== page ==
Quarantine concerts

A note from Andrew Lloyd Webber to keep fans’ spirits high. @andrewlloydwebber/INSTAGRAM

Lucia Verzola

Staff Writer

It has become increasingly challenging to stay inspired during these difficult times; however, COVID-19 has brought unexpected opportunities to see some of the world’s most celebrated artists up close and personal. San Francisco Mayor London Breed banned all large gatherings on March 11 in order to take safety precautions regarding COVID-19, with many cities across the world doing the same. This ban applies to concerts coming to the Bay and beyond. Among others, disappointed music fans have been forced to cope with the uncertainty this worldwide crisis has brought. However, in response to these circumstances, artists of all musical backgrounds have taken advantage of what living in the 21st century offers: social media. 

Since March 17, pop artist Miley Cyrus has been posting daily through her Instagram livestream talk show “Bright Minded.” Visiting guests have included fellow former Disney Channel stars Demi Lovato and Selena Gomez, as well as Jimmy Fallon and Elton John.

Musical composer and lyricist legend Andrew Lloyd Webber hasn’t allowed his age (72) to keep him from doing what he can to lift fans’ spirits. On March 18, he asked followers, “With us all spending a bit more time at home, which ALW (Andrew Lloyd Webber) musical number would you like to see Andrew Play?” Prompted by schools being shut down, he ultimately chose to play, “Any Dream Will Do,” a song from “Joseph and the Amazing Technicolor Dreamcoat,” a production he originally composed for a preparatory school in 1965.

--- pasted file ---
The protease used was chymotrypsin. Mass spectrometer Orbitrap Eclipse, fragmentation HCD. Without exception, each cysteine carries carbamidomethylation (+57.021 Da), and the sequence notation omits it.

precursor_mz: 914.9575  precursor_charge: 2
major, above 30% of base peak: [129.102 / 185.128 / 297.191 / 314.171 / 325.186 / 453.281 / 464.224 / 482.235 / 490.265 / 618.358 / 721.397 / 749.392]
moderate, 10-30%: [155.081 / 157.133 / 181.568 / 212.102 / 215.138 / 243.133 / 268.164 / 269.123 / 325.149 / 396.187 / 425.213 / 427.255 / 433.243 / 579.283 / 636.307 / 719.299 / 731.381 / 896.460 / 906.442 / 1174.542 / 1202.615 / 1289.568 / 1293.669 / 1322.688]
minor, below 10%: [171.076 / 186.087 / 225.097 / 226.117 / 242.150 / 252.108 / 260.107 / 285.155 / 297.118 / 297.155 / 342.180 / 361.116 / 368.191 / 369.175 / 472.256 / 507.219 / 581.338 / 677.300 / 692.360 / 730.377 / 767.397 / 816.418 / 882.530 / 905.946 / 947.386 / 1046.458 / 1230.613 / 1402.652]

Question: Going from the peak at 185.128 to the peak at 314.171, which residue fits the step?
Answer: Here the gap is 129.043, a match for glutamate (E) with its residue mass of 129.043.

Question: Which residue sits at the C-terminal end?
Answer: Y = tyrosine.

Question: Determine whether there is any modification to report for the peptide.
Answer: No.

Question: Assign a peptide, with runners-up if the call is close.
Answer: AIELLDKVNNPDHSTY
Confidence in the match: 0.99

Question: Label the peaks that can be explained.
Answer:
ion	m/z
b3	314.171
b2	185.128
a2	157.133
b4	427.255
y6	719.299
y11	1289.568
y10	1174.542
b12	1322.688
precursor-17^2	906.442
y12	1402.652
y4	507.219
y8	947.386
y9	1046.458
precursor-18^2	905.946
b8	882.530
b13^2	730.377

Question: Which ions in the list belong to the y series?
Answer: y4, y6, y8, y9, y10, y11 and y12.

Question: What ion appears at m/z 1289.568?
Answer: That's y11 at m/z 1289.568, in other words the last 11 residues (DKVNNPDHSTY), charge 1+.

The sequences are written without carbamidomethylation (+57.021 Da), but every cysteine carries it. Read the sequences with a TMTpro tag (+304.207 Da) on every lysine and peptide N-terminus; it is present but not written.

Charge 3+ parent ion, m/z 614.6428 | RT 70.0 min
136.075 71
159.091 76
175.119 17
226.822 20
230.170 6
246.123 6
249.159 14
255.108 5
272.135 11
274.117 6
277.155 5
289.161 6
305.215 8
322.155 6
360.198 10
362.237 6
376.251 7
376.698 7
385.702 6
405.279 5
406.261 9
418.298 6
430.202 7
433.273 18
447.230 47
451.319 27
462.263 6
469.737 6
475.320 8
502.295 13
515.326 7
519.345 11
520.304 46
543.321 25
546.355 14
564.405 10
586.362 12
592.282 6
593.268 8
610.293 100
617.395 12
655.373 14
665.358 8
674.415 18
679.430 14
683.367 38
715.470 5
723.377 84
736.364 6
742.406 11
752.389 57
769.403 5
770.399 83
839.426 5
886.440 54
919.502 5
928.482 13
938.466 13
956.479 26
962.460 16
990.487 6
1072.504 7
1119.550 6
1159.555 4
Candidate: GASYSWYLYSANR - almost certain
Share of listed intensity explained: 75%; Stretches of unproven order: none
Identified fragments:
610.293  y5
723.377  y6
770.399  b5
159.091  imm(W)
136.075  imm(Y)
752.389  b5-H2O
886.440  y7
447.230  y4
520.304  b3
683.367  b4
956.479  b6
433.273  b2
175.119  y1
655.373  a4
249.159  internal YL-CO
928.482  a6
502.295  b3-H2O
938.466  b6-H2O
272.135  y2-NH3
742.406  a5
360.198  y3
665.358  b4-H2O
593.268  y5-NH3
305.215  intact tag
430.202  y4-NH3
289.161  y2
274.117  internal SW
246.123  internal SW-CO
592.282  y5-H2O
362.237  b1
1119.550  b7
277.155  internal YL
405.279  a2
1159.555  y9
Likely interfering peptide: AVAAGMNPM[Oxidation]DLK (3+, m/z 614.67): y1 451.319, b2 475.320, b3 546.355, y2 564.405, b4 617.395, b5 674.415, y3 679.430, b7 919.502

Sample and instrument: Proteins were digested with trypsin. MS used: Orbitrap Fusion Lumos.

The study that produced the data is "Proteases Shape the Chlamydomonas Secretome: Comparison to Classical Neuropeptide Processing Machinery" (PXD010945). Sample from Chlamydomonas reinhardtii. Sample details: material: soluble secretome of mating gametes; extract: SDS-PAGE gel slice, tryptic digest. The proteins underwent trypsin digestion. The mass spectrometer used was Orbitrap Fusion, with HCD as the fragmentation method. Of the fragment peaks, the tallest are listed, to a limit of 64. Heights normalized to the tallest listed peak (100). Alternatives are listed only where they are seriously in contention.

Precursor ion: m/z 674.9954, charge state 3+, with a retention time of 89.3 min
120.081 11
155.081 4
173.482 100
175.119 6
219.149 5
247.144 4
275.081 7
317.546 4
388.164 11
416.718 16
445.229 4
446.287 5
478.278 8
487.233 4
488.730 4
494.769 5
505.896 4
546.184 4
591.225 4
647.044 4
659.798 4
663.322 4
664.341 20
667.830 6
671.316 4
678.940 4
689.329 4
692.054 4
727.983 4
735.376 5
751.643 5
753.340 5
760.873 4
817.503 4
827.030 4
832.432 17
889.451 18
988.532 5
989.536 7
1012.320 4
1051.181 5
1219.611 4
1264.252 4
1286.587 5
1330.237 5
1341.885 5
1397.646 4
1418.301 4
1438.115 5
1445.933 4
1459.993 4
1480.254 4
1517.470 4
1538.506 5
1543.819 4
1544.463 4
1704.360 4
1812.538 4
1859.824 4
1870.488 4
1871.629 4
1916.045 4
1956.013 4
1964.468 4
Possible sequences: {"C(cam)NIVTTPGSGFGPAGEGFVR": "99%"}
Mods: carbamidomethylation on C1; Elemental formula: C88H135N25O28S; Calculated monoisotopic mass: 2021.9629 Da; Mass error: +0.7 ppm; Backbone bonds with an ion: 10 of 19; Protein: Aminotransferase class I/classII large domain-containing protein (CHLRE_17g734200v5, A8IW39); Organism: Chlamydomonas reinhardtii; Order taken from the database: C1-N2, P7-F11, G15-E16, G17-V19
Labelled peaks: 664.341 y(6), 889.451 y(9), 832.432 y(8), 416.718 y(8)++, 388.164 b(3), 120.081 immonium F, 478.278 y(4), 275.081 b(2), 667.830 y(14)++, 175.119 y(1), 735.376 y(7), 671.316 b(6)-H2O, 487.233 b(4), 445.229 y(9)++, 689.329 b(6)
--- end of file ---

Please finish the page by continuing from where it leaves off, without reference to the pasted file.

To keep fans engaged, Lloyd Webber asked viewers to send videos of themselves singing to him playing, “Any Dream Will Do.” Days later, he posted a compilation video of those who shared videos, whether solo or with a group they were isolated with. The compilation was a beautiful demonstration of how music is something that has the power to bring people together, even during a time that might feel like we’ve never been further apart. 

Along with Lloyd Webber, other artists from past generations continue to inspire by contributing their talents and uniting people of all musical tastes. Paul Simon, one half of the band Simon and Garfunkel, has been regularly posting on Facebook, as well as country singer Garth Brooks. Bruce Springsteen reshared an entire concert from January to help promote social distancing. Rolling Stone launched a series on IGTV, Instagram’s video app, called, “In My Room.” The series features performances by former rock stars and newer artists from the intimacy of their own homes, with episodes being released every Monday, Wednesday, and Friday. The Beach Boys’ Brian Wilson kicked off the first episode.

Despite losing the excitement of upcoming events to look forward to, artists have not forgotten their fans. Many have been more active online and have been giving viewers performances, all for the unbeatable price of free. We must remember that in the dark times we’ve experienced in the past, we have often turned to artists to carry us through. Whether it be a book, music, movie, or TV show, artists continue to be there for us.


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